To me, accessibility means providing an opportunity for a person with disability to enjoy, in this case a hike, the ability to push on their own with limited help, i.e., empowerment. Possibly a discussion prior to having the hike would have made sense so that we all had input as to whether or not this would work. More than anything else this proved to be a learning moment for all of us. I do think that it’s important to offer this type of opportunity again but with a bit more forethought.

On Friday we went to Tel Aviv, a beautiful city on the Mediterranean. We went to a few markets, one of which, Carmel Market, was extremely crowded but we pushed through. The paths in Tel Aviv seemed relatively accessible and my feeling was that everyone was able to enjoy.

On Saturday we went to Masada and the Dead Sea. Masada uses a tram to get people to the top during the summer. Walking around or pushing on Masada had some challenges although there were numerous somewhat accessible paths. The question is how far does a government go in making areas accessible given historical significance? How do you balance these things out while maintaining the integrity of, e.g., Masada? Part of the issue came from the fact that Mo’s wheelchair was difficult to maneuver but with help from our Israeli friends, things did work out.  

I found the Dead Sea to be much more challenging. In order to get to the water both Mo and Seth were able to take a golf cart from the top area down to not too far from the water. Both Seth and Mo are able to walk, Seth typically without assistance. But the “path” to the water was somewhat slippery and there were multiple sets of steps. Once one was able to get into the water, the bottom was full of soft mud and sink holes in which one could lose their water shoes and balance. After floating it was also somewhat difficult to stand up and there was a slippery bank which had to be traversed. However, through patience and help from other athletes we did this and all were able to float. There also was a pier which we didn’t access but possibly this might have been simpler?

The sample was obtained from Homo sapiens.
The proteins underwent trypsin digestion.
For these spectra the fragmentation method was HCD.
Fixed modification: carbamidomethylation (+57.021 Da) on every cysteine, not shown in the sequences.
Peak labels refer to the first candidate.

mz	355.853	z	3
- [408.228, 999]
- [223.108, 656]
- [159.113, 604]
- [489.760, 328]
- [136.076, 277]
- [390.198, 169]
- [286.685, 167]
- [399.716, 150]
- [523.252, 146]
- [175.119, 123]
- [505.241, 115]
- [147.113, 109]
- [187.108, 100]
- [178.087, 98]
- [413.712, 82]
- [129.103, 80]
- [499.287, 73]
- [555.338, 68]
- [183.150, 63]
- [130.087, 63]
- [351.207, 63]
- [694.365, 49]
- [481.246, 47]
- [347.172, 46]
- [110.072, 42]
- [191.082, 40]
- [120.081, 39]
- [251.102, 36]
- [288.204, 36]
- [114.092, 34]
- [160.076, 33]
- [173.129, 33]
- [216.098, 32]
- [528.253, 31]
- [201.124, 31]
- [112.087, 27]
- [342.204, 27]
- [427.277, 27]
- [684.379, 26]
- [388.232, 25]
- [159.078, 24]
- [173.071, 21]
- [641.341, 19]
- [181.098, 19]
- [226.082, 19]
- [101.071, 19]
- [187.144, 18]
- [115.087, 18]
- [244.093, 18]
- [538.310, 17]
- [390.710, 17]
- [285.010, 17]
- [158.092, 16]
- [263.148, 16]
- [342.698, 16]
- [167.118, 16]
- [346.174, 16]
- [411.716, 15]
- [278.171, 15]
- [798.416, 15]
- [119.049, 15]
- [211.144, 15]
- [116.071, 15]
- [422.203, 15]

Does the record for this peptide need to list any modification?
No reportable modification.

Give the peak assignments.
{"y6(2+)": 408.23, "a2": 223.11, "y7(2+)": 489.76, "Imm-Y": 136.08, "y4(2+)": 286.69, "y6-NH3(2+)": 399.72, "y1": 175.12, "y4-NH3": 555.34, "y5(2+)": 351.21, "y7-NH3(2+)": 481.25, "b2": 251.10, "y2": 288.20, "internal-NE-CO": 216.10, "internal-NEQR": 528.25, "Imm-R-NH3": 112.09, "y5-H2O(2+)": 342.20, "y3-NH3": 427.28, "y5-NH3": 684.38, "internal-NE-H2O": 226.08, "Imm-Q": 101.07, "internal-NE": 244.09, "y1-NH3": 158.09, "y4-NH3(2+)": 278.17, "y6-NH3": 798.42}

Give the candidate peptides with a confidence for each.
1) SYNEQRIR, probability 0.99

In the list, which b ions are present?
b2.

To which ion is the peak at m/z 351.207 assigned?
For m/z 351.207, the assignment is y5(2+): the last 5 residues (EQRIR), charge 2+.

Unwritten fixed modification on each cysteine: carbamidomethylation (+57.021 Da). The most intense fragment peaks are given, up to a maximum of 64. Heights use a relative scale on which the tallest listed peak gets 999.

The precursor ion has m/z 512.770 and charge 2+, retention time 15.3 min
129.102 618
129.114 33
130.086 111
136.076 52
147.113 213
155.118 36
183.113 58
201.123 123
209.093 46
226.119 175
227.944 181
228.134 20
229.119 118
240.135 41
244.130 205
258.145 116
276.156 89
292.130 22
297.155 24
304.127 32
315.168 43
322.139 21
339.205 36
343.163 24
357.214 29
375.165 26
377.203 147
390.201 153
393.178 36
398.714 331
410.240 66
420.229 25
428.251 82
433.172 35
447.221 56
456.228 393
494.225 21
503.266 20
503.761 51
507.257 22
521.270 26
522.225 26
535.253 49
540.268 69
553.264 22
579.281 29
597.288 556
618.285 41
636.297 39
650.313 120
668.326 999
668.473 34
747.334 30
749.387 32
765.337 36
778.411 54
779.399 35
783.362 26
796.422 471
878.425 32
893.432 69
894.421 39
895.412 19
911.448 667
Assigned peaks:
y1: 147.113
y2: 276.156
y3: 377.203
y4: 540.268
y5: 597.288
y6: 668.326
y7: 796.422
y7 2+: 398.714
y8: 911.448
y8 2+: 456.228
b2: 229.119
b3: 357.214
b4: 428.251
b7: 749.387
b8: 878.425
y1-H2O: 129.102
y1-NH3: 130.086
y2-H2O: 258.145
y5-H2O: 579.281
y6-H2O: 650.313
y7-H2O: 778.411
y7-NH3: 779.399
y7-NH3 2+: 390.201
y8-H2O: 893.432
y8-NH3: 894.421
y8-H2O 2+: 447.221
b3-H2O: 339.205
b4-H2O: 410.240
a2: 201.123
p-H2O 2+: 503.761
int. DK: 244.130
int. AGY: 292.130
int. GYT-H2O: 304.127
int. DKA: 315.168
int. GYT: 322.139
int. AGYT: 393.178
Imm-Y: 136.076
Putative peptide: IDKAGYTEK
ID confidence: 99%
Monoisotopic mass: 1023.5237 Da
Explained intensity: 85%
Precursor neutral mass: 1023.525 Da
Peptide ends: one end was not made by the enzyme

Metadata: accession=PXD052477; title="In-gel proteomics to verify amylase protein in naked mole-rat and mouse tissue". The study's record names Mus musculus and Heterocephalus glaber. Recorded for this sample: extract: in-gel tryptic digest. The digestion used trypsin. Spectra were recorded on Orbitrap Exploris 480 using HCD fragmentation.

Language is also a very important consideration and needs to be respectful. Although if we don’t know the proper terminology we often misspeak. Having COVID I was moved from K’far to Sheyfayim in order to quarantine and was given the envelope to the left with my room key. I was taken aback by the word “handicap” basketball knowing that I was working with athletes. If anything, when able-bodied people play wheelchair basketball we are the ones who are definitely “handicapped”.

When I finally made it to Jerusalem Mo’s chair had been replaced with a “new’ one, except that it was very old. I think that it was easier for him to push, although the wheels were almost bald, but the chair did have metal spokes, something which we had been requesting.

As I walked through Jerusalem, the Machaneh Yehudah Market and the Old City I looked for examples of people using wheelchairs. Some did use power chairs but others were manual. The Old City with its cobble stone paths, steep inclines, etc., seemed particularly challenging but people got along.

My purpose in writing this piece has been to further educate myself and also hopefully enlarge perspectives on accessibility.  I certainly don’t have many answers as I’m a constant student, and given that I work in adapted sports, in the disability field. My hope is that I’ve added to the conversation about what accessibility means and how we might dig a little deeper to level the playing field. I always see room for discussion and improvement but I am looking at this from my currently able body and also from what I think the athletes that I have the honor to coach, experience. I welcome any feedback about other perspectives and how we continue to make progress.












Position: Lover of Life-Change Agent